The Lind Coulee Site (45GR97) is important for a number of reasons. It occupies an important place in the history of archaeology in the interior Northwest as one of the first places to demonstrate the antiquity of humans in the region. It remains one of the few early period sites to have been found and excavated in an upland as opposed to a riverine setting. Radiocarbon dates on materials excavated at the site in the early 1950s were not only among the first successful applications of the radiocarbon dating technique, but also the first concrete evidence for the antiquity of humans on the Plateau. The record of bison (Bison bison) procurement and processing at the site was an early indicator of changes in the environmental history of the plateau.
The bison hunters at Lind Coulee were probably not part of a specialized big game hunting economy (Ames 1988) but the site does offer evidence of the role of big game in an early diversified hunting economy.
Lind Coulee, and the Marmes site (45FR50), located on the lower Snake River, are among the few sites on the southern Columbia Plateau with occupations dating to the Western Stemmed complex (Willig and Aikens 1988) from which large, well preserved faunal and lithic assemblages have been recovered from buried contexts. Furthermore, both of these collections were made employing techniques that garnered very detailed information through the use of microstratigraphic excavation techniques and very fine mesh water screening.
Recent curation efforts sponsored by the Bureau of Reclamation in the case of the Lind Coulee collection and the Walla Walla District of the U.S. Army Corps of Engineers in the case of the Marmes Collection (Collins and Andrefsky 1995) have made a new era of study possible for these collections.
The Lind Coulee site was discovered in 1947 when F. A. Riddle and Richard Daugherty were doing Smithsonian River Basin Survey (RBS) work at the near-by O’Sullivan/Pot Holes Reservoir (Moses Lake).
Daugherty credits Professor of Paleontology George Beck of Central Washington University (then College) and a number of local citizens with first recognizing the potential of the Lind Coulee site and bringing it to the attention of the archaeological party working nearby. Beck had been collecting paleontology specimens from the site for a number of years. He and a number of local residents had on numerous occasions picked up chipped stone artifacts and debitage from the coulee floor (Drucker 1948:18-20; Daugherty 1956:223). When Daugherty and his crew visited the site in 1947 they collected a small amount of bone, which was examined by Dr. C. Lewis Gazin of the Smithsonian Institution who identified the material as bison and mastodon (Drucker 1948:18-19).
Daugherty also noted four chalcedony flakes in situ in the lower portion of the fossil-bearing stratum. This association of the flakes with the deep fossil bed (about 14 feet below the surface) and the heavily mineralized state of the bones led to recommendation that the site be tested because of its possible ancient age (Daugherty 1956:223; Drucker 1948:19).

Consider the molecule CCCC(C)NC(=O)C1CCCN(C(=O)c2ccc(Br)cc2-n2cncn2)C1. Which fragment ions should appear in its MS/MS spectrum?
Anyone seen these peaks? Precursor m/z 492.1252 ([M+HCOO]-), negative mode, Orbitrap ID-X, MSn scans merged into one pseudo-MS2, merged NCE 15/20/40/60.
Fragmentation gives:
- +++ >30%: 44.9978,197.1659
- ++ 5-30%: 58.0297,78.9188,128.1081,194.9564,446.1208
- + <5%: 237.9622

Daugherty and his RBS crew visited the site in 1948 and 1950. On one of these visits, they found a basal portion of a stemmed projectile point embedded in the coulee wall. Within a few days of this discovery, Louis Caywood and John Corbett of the National Park Service arrived at the excavations at Moses Lake. Daugherty took them to the Lind Coulee site to get their opinions on the possibility of the site being very old. While at the site Caywood discovered a large keeled scraper projecting from the coulee wall. This discovery and the stemmed point base led to requests for funds for excavation of the site. Although the site was outside the Pot Holes Reservoir area it was within the Columbia Basin Irrigation Project Area (the Coulee ultimately became a runoff wasteway) and so the Moses Lake crew shifted their attention to Lind Coulee for the last 10 days of the 1950 field season (Daugherty 1956:224).
The 1950 party dug two deep trenches into the coulee wall in the areas where the keeled scraper and stemmed point base had been found. They found highly mineralized bone fragments, chipped stone debitage, and several artifacts, leading Daugherty to interpret the location to have been a campsite. He believed the site had considerable antiquity because it was located deep in the sediments (Daugherty 1956:224). As a result, Washington State College (now Washington State University) awarded Daugherty a research grant to excavate at the site in 1951. The University of Washington and the Smithsonian Institution provided additional support. A grant from the National Park Service funded excavations in 1952.